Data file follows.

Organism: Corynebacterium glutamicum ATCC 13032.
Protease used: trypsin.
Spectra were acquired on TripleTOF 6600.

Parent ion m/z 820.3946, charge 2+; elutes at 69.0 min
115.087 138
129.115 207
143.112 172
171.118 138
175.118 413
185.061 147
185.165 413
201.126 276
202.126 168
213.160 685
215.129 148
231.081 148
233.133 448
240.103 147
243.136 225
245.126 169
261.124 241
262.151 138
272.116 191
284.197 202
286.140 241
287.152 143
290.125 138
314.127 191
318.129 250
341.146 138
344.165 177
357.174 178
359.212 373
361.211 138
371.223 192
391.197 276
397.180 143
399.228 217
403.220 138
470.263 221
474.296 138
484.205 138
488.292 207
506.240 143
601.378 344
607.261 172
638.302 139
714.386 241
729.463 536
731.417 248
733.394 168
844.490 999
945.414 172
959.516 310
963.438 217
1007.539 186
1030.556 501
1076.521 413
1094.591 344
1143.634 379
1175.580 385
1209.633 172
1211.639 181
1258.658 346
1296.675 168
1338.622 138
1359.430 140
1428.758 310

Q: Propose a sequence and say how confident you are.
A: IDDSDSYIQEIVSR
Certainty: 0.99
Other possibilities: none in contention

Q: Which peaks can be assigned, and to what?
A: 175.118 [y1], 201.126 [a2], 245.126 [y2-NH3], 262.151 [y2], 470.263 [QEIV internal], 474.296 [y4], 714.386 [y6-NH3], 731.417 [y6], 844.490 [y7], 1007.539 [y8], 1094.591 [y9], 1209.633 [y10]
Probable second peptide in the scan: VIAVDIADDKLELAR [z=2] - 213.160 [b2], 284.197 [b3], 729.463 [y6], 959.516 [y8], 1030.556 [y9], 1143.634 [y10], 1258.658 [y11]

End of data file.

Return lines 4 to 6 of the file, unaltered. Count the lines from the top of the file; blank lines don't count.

Parent ion m/z 820.3946, charge 2+; elutes at 69.0 min
115.087 138
129.115 207